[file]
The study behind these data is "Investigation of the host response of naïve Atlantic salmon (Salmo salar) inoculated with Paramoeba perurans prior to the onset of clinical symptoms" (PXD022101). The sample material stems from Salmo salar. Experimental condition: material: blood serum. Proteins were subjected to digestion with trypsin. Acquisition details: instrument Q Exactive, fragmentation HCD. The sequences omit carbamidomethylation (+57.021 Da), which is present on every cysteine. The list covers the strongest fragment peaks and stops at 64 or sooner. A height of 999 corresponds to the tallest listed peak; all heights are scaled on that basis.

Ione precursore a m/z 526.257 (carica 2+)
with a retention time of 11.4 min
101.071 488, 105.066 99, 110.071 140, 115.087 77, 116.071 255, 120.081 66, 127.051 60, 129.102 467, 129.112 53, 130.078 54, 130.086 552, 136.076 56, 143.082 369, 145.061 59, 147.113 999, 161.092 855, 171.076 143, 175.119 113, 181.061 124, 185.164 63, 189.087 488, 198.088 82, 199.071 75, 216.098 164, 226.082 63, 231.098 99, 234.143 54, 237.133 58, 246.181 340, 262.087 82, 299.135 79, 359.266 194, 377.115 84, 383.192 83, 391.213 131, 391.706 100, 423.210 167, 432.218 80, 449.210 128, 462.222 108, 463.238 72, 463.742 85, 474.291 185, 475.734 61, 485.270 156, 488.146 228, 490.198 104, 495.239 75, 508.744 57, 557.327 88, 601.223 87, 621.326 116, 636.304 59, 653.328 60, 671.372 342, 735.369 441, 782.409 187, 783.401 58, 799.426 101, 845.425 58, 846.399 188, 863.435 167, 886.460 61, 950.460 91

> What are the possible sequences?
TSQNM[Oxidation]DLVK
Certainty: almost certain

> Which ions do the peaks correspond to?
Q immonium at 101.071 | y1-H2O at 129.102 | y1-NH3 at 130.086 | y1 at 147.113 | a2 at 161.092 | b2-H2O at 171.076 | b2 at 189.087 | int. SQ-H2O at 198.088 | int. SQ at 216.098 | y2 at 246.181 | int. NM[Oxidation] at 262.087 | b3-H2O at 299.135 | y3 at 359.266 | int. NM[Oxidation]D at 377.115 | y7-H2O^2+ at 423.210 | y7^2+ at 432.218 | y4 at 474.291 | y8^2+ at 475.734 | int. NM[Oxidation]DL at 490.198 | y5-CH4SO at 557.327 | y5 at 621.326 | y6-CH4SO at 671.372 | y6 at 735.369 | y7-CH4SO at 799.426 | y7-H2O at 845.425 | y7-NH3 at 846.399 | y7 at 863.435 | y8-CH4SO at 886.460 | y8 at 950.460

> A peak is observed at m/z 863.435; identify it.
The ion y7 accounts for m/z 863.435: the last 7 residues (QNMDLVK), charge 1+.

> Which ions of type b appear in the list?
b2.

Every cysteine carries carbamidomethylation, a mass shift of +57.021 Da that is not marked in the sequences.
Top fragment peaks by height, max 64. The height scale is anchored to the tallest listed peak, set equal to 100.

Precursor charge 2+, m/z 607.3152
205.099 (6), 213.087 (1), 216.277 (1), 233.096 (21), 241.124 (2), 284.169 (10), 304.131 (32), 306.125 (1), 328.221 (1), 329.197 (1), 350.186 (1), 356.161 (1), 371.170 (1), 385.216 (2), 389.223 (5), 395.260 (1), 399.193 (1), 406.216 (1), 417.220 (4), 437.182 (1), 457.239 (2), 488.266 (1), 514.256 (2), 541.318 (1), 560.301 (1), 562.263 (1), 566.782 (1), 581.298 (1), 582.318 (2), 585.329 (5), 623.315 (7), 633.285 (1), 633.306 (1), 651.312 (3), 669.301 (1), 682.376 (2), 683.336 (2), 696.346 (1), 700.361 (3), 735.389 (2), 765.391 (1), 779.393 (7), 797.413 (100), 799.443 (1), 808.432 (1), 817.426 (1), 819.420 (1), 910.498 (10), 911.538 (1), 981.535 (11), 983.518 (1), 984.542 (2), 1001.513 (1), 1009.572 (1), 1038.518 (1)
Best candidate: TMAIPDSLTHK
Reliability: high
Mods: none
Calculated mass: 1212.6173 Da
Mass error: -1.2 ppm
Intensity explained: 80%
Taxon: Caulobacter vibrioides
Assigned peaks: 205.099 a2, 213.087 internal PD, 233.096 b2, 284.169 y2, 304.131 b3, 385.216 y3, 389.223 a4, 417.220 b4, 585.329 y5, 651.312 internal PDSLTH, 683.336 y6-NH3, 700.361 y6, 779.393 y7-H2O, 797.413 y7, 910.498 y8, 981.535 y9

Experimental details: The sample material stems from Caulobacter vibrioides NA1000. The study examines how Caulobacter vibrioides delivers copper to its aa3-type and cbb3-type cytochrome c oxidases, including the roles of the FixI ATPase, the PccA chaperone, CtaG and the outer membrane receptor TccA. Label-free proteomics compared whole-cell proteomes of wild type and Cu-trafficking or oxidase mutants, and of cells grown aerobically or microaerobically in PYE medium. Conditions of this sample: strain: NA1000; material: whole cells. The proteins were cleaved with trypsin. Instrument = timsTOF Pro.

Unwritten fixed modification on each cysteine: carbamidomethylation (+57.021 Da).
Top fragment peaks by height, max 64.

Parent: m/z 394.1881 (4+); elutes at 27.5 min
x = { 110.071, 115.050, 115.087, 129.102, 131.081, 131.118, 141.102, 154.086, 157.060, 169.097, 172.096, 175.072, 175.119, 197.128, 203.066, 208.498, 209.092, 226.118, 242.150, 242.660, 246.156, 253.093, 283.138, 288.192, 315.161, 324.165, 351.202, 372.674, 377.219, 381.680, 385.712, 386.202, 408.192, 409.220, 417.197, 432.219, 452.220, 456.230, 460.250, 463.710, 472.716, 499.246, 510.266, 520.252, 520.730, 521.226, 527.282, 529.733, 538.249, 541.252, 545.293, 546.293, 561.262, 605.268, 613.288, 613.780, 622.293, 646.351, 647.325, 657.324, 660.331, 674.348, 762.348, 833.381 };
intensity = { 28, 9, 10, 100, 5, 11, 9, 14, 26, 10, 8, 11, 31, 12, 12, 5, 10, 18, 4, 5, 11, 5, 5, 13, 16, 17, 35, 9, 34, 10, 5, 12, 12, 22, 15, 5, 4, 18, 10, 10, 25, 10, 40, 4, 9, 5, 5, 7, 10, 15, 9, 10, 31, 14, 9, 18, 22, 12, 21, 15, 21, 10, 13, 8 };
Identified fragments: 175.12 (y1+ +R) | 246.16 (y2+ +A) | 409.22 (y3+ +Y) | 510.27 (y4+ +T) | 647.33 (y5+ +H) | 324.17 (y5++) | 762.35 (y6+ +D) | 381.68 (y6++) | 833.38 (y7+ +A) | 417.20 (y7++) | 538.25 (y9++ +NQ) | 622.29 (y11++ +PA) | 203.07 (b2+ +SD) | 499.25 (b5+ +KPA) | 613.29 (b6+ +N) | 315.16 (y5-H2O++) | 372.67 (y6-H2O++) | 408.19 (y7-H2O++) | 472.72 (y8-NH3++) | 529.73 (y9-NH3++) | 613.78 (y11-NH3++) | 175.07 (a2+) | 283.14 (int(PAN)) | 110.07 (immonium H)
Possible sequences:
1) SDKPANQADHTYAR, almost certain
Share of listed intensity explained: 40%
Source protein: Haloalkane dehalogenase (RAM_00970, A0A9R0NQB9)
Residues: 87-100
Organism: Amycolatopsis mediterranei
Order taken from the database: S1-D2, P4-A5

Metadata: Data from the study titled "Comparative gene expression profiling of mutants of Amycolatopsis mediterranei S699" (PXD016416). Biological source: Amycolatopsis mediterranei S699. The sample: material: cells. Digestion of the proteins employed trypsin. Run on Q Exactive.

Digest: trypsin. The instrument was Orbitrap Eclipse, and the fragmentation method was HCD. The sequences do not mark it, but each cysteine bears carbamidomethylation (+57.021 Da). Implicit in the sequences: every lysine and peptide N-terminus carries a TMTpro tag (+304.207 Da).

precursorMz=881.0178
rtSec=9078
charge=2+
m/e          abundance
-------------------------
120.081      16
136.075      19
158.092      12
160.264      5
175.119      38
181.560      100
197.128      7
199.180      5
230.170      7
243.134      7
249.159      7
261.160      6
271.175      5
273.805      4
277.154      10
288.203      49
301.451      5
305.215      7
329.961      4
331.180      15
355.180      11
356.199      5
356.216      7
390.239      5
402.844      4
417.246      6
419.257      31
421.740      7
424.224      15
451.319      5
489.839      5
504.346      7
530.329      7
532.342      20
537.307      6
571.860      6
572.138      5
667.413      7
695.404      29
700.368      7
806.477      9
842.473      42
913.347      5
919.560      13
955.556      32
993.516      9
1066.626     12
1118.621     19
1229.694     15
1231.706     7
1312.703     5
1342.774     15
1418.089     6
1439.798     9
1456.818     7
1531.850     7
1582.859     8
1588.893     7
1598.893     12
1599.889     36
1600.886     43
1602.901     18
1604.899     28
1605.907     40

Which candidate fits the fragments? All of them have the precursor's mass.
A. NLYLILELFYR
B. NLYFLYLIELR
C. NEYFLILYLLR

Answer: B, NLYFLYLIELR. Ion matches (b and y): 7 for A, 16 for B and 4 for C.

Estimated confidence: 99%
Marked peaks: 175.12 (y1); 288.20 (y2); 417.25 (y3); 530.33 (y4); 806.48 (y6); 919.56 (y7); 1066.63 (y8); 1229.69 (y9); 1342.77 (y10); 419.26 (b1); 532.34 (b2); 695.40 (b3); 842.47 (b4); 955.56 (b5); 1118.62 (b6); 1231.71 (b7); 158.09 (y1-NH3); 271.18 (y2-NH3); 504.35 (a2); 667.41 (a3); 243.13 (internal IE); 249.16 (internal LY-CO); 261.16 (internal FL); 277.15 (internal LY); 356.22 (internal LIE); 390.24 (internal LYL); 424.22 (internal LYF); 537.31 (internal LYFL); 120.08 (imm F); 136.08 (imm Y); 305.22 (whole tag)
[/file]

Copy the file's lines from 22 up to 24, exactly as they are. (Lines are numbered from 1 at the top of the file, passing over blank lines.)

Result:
Mass error: -1.2 ppm
Intensity explained: 80%
Taxon: Caulobacter vibrioides